When you hear a story do you jump to take sides? What prompts you to make the decisions you do? It’s interesting that this is what I’m choosing to write about today since I started a class in bioethics last night. In our small groups, one of the things we discussed was having a framework, a common language enabling us to begin dialogues about important issues. Having a framework for the decisions you make enhances your dedication to the process. However, it can also lock out options, just look at the news outlets that stand on one side of the aisle or the other. Do you do this with your creative work? It’s interesting how our art can punctuate what’s going on around us!
On the creative front, it’s not uncommon for artists to think in extremes. If you sent a manuscript to a publisher and was rejected, negative self-talk ensues. When you’re a visual artist and you don’t get accepted to a show, your negative self-talk kicks in high gear. Why do we believe that it’s all or nothing?
Black and white thinking can inhibit the creative process. It prevents us from exploring what’s between the bookends of thought. It keeps us stuck in the rut of doing the same thing over and over, even if it doesn’t move our creative process forward. We find comfort in black and white thinking. The illusion is that black and white thinking keeps us in a place of knowing, when in fact, it keeps us in a narrow tunnel with little or no options.
Leaving our black and white stronghold doesn’t mean you’re abandoning your creative voice, or the principles you live by. It does mean that you open yourself to possibilities that will either move the needle or confirm your original thoughts. If it strengthens your beliefs, then you’ll move forward with stronger conviction.
We live in a polarized world. Why limit yourself creatively?
I’ve currently enrolled in a graduate certificate in Health Humanities and Bioethics. The students in the class are from all areas of healthcare: physicians, medical students, physical therapists, nurses and nurse educators, and me a visual anthropologist. Our class this week focused on “the gaze”, the way we view the medical community and their interaction with their patients. We read works by William Carlos Williams retelling his account with a child who was suspected of having diphtheria. The conversation switched to the visual of medicine; paintings capturing doctors performing autopsies, and then paintings showing doctors caring for their patients.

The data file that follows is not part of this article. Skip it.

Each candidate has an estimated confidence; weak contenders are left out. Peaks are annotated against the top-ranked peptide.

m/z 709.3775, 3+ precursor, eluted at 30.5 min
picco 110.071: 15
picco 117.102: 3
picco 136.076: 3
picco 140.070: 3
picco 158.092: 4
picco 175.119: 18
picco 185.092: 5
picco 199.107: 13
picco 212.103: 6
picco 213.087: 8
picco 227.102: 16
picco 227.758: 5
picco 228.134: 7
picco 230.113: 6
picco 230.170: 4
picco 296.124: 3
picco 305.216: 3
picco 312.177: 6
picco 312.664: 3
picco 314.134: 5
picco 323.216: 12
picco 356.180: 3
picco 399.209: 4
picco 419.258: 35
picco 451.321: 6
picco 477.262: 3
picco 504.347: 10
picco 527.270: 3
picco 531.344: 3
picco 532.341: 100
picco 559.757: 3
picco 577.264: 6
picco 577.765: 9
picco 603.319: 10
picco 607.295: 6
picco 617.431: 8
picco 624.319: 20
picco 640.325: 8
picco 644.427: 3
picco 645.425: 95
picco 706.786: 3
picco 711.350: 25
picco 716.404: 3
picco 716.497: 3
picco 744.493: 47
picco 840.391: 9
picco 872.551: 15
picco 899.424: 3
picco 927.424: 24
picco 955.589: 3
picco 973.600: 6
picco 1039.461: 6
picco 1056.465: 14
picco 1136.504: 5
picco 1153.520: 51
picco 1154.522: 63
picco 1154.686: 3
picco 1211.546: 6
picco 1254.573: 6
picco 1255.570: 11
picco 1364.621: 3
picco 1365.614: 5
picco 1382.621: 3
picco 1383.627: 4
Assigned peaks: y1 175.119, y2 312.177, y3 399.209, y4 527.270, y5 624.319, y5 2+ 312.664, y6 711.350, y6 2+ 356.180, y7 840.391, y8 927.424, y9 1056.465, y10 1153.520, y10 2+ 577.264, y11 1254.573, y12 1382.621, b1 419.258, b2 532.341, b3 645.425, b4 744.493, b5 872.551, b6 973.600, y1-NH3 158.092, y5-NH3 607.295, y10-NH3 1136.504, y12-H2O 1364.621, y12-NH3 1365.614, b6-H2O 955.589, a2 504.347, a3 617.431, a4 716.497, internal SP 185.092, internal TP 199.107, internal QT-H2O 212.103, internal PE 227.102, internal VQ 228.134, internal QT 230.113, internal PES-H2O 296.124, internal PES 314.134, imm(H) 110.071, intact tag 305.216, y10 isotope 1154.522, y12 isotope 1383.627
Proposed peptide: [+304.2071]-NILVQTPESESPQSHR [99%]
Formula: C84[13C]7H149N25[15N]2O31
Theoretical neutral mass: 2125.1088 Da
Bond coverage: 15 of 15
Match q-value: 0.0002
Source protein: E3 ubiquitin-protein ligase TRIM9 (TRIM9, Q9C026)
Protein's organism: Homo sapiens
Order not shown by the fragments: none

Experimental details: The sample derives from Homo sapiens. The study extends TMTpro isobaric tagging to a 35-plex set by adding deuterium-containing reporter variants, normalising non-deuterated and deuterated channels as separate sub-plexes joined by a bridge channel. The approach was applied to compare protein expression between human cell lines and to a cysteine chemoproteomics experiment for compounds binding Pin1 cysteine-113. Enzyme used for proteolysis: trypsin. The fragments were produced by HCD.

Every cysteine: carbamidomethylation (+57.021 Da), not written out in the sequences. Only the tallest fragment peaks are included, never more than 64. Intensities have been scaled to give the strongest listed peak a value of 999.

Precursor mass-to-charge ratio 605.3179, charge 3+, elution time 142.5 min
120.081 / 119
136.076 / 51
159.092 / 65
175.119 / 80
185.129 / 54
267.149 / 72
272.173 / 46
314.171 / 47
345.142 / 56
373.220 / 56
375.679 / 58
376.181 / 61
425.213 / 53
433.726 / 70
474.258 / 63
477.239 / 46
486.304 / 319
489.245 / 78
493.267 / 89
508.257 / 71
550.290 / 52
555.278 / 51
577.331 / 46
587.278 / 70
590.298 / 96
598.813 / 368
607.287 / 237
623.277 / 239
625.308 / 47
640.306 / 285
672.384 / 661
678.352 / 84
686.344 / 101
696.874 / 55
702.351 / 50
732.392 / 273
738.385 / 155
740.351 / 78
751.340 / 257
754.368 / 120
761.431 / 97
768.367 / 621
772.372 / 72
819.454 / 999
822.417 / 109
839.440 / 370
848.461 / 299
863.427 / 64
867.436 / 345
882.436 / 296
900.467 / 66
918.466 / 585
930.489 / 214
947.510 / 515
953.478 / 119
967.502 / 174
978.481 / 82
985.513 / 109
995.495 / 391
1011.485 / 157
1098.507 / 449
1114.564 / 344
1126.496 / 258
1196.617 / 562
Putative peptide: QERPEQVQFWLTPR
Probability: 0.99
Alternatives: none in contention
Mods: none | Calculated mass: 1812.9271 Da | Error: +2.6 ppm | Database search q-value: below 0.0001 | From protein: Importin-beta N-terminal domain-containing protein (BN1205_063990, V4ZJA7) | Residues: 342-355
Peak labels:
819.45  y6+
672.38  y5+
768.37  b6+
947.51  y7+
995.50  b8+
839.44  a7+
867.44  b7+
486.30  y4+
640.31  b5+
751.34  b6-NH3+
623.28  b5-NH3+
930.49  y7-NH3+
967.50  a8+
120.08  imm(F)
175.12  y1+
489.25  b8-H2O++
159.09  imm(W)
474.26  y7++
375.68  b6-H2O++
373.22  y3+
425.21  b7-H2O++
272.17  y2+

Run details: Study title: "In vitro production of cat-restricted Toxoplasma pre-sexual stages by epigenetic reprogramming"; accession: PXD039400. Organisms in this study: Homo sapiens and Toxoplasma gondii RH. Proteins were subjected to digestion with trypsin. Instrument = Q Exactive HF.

Williams has written many books of poetry focusing on his experience as a physician. He captures the struggles he experienced being a physician, and simultaneously flipping to express the perceived experience of the patient. He’s honest in his accounts, not trying to sugar coat the good, the bad, and the ugly of being a physician.
We moved on to other depictions of illness and disease and on the screen, was a self-portrait done by Frida Kahlo. Kahlo had polio as a child. She then was involved in a very bad accident and was bedridden for a long period of time. It was during that time that her parents put a mirror under the canopy of her bed so she could see herself. It was during this time that she drew/painted many self-portraits. Throughout her life she was her most prominent subject. Her honesty shows us her determination to tell her own story with truth by painting in-you-face self-portraits.
Kahlo’s work punctuates the desire, even need to tell one’s story. She shared her life and a visual autobiography. Her paintings showed what’s possible following a life challenge by depicting strength and vulnerability. It’s clear that she was motivated internally to get her message out to the public. Her works are an inspiration to those who are facing life altering events.
What do you need to tell us? How will you use your internal creative instincts to share your truth, the story of your life? View some of Kahlo’s work and see what moves you and works you. It’s an interesting way to see what serves as a catalyst for telling your life story.